dockhand


Also found in: Dictionary.
Graphic Thesaurus  🔍
Display ON
Animation ON
Legend
Synonym
Antonym
Related
  • noun

Synonyms for dockhand

References in periodicals archive ?
The camera pulls back to reveal a tiny and bare patch of "beach" upon which we see Beatty dressed as a native "sailor" or dockhand replete with head wrap, a striped shirt with a pattern of circular cut-outs, and loose cropped white pants.
Enlisted as dockhands, many became ensigns and mess and pantry officers.
11) On arrival in the New World, sailors and dockhands rubbed enslaved bodies with palm oil to tone their skin and 'ready' them for sale.
Importantly, the new facility will boost jobs including truck drivers and dockhands.
The business has six dockhands (college students) that make $8 to $10 per hour plus tips.
When the dockhands at the marina heard our plan to take the 26-foot pontoon to the Dry Tortugas, they said we were crazy to attempt that journey with our rig, especially with the impending storm.
Both sides of the river were known as rough areas until the 1980s -- the haunts of hardened sailors and dockhands.
Recently released from prison, Dunn was the sort of heavy who, accompanied by nothing more than his shadow, was enough to send dockhands scurrying for cover like scared rats.
As readers and writers, legislators and city council members, farmers and dockhands, workers and employers, Northern men and women responded to this question with a public debate over the possible outcomes of emancipation.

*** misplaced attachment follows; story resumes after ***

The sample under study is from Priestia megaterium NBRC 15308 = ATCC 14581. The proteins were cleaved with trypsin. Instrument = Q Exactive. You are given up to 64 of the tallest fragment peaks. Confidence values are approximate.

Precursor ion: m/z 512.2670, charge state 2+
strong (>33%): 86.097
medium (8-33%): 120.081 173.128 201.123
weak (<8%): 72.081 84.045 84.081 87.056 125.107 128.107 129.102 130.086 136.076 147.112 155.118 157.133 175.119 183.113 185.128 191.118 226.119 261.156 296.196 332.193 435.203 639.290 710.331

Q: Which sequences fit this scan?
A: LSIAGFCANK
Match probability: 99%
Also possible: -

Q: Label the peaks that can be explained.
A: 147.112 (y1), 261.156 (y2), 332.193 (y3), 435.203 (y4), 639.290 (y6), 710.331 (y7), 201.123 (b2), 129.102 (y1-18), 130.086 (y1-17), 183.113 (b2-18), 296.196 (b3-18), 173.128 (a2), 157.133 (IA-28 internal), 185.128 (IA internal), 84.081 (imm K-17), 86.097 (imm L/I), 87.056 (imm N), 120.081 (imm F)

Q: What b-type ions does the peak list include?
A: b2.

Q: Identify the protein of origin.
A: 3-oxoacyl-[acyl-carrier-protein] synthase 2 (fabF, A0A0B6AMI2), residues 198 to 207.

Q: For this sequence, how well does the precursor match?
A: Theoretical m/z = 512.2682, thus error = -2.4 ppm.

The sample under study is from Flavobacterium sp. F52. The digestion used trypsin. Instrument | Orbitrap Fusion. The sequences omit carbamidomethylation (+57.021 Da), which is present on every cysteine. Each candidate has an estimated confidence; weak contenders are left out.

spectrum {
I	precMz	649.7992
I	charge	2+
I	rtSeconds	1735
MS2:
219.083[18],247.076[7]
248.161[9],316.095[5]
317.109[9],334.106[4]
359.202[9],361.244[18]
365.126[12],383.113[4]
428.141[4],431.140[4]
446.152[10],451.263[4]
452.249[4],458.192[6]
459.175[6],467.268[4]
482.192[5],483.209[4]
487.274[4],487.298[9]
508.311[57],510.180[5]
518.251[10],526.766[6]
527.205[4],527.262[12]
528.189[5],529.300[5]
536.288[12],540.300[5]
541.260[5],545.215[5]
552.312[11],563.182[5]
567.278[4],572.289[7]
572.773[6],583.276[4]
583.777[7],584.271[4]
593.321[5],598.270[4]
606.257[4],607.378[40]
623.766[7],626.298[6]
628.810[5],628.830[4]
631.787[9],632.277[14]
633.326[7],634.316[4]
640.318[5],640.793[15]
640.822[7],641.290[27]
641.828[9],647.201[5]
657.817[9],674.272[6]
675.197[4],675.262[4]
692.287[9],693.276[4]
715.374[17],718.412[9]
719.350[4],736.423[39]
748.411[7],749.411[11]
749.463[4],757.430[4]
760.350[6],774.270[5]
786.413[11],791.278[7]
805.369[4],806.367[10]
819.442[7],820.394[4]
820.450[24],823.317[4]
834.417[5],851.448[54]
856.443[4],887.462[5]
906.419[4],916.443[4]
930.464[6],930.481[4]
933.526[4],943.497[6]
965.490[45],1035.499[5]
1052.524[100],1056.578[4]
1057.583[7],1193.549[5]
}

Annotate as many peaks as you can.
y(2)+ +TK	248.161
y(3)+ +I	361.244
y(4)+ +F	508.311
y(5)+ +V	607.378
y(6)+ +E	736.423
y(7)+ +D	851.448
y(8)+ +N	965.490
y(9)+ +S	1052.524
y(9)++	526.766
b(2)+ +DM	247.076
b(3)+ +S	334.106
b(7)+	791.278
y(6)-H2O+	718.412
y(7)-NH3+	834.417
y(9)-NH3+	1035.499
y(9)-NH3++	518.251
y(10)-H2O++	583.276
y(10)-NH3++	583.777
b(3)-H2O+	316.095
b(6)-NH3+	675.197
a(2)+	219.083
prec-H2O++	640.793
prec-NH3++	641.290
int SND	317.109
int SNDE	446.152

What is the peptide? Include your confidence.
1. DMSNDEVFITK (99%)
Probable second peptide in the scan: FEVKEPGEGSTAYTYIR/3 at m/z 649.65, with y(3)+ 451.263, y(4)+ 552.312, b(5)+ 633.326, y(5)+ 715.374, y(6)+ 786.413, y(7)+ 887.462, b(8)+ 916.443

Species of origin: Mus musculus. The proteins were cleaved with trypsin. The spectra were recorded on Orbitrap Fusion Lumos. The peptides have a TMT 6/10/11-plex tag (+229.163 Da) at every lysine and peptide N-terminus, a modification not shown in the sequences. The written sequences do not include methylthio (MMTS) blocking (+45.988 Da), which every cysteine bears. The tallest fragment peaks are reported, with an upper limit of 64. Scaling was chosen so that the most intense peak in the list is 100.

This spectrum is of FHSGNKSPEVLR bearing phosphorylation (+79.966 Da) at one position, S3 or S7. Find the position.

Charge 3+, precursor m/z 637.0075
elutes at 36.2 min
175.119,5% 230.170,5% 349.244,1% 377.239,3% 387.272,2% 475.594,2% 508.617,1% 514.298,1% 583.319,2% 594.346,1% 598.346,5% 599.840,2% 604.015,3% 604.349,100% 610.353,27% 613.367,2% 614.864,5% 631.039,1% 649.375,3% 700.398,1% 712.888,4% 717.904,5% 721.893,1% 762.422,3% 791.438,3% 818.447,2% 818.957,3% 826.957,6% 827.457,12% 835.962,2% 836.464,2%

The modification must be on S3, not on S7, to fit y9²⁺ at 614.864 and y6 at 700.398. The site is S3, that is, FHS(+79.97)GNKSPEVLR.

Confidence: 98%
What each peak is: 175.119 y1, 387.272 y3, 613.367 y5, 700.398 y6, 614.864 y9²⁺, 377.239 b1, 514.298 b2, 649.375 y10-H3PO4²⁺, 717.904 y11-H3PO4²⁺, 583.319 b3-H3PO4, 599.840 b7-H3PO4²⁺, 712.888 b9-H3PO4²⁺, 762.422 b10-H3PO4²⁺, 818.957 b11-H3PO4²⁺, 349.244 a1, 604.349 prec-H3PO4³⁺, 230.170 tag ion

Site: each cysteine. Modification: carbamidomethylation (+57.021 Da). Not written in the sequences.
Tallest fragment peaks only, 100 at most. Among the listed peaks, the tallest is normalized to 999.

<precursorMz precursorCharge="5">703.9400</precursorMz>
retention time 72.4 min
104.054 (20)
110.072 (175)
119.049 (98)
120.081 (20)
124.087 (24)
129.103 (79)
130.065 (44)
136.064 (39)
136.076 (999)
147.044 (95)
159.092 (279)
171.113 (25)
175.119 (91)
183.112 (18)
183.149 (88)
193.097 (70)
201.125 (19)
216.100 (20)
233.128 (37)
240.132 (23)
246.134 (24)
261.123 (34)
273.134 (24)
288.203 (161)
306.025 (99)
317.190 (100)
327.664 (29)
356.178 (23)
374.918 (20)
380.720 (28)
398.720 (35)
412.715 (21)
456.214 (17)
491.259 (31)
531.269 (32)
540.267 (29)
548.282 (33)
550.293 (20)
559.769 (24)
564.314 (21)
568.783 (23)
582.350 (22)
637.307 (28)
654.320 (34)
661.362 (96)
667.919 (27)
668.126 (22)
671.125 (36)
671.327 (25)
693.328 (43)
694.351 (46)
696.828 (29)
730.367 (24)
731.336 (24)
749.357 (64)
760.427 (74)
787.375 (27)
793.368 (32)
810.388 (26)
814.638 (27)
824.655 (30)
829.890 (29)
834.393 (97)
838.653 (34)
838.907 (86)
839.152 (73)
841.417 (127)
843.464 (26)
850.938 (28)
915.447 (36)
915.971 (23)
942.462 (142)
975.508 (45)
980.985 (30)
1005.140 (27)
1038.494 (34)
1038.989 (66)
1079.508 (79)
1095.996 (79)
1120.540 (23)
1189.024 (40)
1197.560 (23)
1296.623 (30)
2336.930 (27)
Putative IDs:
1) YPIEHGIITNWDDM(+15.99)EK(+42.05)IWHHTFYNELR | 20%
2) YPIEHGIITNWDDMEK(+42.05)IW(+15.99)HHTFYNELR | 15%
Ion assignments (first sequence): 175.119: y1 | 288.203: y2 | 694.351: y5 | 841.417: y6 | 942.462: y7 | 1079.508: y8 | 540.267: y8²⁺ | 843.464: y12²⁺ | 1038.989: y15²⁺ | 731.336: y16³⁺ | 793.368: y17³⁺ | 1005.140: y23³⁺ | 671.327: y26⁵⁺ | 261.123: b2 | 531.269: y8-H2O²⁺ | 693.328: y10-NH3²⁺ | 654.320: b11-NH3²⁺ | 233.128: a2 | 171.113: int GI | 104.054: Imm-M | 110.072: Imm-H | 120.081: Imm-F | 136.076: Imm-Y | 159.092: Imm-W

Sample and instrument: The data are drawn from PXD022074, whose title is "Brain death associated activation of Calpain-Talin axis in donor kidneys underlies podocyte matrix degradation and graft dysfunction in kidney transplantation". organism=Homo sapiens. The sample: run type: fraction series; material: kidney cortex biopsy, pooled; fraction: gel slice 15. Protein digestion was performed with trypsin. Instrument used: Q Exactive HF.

They made a sound like angry babies, and the dockhands called to each other in Portuguese, and someone somewhere played a mournful tune on a harmonica.
College student Svihovec and high schooler Crociata, who were working as dockhands at the marina, witnessed the accident.
Hank Davis, one of the rural "idlers" among the dockhands, admits to Bill Sampson that he has "'never seed sich a booty in [his] life,"' to which Sampson "meditativeiy" responds," 'Strikes me, Hank, thet thet female's got a black streak in her somewhar'" (41).
A much more plausible assumption is that the half to three-quarters of the workforce left out of tax lists and city directories, in Philadelphia and most other cities, was mainly composed of working people including sailors, servants, carters, dockhands, and other menial occupations.
Other laborers who assist skilled workers include blacksmith helpers, construction laborers, dockhands, and material handlers.